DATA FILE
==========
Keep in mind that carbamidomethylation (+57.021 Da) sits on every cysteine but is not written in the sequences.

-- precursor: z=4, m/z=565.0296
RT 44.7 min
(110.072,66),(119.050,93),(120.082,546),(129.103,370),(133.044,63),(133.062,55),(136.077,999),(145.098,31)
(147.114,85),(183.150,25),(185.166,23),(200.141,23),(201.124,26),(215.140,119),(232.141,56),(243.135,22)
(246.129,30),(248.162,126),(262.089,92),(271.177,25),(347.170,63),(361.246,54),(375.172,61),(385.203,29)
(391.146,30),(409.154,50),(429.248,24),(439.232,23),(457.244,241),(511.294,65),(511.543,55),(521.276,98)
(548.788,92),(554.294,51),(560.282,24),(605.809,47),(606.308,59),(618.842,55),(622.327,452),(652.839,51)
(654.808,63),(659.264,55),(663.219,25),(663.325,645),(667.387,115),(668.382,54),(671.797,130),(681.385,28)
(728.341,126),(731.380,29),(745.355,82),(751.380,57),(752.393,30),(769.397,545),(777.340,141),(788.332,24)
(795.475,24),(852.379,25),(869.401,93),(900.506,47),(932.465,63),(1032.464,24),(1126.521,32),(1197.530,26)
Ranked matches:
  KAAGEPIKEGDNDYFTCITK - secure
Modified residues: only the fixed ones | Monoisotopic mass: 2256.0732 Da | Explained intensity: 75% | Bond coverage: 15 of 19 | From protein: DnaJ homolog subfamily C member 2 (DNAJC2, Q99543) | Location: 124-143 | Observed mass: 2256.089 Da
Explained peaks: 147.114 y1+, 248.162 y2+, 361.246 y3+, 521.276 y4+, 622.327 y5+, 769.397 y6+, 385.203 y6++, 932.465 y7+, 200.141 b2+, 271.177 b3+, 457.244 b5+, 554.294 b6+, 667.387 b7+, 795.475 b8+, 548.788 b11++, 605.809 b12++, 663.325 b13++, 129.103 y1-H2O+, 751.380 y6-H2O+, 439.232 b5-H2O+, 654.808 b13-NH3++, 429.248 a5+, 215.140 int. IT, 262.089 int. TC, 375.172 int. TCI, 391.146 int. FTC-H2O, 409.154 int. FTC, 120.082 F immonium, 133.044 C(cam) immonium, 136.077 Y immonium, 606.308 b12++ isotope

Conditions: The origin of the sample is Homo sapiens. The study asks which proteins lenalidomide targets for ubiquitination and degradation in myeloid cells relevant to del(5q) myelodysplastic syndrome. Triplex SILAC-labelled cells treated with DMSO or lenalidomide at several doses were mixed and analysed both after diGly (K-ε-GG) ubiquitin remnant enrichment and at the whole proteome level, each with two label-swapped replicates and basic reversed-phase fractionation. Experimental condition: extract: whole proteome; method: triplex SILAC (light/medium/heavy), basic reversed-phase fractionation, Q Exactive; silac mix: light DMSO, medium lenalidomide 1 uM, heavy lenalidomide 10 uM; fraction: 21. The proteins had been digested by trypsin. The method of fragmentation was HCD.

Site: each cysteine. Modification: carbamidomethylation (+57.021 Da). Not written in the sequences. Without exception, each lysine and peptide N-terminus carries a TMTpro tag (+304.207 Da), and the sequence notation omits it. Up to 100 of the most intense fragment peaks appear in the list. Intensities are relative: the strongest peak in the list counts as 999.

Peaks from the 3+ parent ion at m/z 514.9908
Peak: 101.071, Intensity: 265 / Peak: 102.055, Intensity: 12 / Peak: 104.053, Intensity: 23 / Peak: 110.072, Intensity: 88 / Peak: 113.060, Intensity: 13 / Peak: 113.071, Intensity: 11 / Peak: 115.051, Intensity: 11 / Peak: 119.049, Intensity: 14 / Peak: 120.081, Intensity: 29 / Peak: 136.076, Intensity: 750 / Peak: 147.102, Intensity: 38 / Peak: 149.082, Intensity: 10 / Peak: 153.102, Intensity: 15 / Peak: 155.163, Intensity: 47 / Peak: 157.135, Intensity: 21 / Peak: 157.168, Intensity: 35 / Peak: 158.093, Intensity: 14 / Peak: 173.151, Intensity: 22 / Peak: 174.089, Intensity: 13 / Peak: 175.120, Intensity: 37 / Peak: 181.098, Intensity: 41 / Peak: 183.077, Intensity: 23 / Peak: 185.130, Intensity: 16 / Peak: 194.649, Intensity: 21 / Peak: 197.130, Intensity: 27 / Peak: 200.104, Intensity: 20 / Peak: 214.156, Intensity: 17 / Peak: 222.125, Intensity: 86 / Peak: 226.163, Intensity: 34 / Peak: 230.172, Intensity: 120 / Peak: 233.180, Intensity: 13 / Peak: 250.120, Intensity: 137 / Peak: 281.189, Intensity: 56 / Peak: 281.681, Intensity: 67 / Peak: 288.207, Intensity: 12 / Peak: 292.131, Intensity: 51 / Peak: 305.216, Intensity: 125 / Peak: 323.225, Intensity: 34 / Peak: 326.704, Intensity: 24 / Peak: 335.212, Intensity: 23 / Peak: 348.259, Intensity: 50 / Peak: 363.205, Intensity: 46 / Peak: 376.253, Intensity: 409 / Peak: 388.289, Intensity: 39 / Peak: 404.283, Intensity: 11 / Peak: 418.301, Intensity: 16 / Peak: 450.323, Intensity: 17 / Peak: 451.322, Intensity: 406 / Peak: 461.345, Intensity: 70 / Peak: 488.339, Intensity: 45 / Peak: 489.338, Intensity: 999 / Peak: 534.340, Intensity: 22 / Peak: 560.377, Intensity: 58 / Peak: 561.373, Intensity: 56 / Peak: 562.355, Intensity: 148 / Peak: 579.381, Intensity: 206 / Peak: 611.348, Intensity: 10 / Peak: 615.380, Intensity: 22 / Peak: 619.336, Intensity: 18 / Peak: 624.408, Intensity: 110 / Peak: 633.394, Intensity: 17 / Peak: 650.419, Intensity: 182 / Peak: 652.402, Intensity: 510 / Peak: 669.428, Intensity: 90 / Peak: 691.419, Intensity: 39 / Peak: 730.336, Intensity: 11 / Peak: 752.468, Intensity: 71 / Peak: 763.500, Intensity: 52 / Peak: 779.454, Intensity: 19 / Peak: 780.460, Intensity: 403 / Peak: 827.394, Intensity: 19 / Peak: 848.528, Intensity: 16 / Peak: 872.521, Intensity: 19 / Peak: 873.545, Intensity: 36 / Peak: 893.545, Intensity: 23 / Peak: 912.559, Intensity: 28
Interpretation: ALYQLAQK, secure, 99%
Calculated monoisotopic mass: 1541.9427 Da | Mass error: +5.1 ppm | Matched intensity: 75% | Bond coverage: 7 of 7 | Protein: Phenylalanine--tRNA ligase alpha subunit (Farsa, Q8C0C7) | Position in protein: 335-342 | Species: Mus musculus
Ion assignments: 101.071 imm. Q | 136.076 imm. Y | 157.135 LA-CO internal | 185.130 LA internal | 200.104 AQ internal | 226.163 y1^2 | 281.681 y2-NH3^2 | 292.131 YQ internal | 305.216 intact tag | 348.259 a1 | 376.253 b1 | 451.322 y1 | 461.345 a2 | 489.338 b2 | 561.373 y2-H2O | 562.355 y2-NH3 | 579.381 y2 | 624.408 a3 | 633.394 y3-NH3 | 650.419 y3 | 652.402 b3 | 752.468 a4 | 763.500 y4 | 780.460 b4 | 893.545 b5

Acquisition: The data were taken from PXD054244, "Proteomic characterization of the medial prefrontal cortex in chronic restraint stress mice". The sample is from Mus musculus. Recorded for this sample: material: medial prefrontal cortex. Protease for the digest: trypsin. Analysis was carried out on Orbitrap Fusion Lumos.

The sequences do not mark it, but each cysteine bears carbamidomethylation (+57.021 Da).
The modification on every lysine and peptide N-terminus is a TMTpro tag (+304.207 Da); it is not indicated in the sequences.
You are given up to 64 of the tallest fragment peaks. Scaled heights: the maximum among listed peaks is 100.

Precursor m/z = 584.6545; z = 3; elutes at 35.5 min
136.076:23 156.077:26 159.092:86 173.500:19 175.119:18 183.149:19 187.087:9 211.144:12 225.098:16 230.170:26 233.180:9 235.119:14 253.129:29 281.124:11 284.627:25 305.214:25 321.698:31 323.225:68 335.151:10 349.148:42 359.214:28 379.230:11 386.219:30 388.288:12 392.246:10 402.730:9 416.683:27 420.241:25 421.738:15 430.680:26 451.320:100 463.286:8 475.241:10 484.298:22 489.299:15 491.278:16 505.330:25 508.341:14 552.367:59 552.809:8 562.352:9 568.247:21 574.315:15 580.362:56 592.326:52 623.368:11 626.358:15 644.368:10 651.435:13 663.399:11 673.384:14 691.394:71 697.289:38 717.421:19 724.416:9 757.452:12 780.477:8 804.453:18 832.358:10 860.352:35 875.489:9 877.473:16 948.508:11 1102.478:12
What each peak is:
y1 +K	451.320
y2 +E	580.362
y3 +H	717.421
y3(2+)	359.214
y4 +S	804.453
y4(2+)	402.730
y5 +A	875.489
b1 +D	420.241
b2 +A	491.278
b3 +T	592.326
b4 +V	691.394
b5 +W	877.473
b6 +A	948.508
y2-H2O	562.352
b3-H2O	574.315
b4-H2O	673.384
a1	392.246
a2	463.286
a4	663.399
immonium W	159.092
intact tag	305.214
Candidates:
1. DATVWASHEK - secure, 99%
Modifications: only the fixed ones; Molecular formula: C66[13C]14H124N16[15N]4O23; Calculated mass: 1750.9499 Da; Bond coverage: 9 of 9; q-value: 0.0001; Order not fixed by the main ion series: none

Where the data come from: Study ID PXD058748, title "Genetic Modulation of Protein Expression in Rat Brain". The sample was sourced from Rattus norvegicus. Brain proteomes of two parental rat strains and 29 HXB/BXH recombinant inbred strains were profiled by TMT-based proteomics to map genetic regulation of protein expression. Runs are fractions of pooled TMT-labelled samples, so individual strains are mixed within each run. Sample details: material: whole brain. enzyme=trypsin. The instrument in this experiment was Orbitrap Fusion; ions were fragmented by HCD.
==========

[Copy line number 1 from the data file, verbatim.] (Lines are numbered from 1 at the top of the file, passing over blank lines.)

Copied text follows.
Keep in mind that carbamidomethylation (+57.021 Da) sits on every cysteine but is not written in the sequences.